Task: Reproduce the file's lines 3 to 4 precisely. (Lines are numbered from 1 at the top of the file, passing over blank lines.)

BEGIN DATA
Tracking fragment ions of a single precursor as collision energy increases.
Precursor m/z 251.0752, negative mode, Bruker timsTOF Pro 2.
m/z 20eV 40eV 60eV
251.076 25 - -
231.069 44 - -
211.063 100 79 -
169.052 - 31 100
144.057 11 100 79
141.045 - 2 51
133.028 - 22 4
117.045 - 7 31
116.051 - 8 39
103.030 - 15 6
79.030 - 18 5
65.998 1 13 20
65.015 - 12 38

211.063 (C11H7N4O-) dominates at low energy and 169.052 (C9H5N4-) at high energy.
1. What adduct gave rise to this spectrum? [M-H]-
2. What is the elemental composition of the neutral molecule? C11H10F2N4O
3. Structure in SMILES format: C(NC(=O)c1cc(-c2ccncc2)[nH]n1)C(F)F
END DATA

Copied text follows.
m/z 20eV 40eV 60eV
251.076 25 - -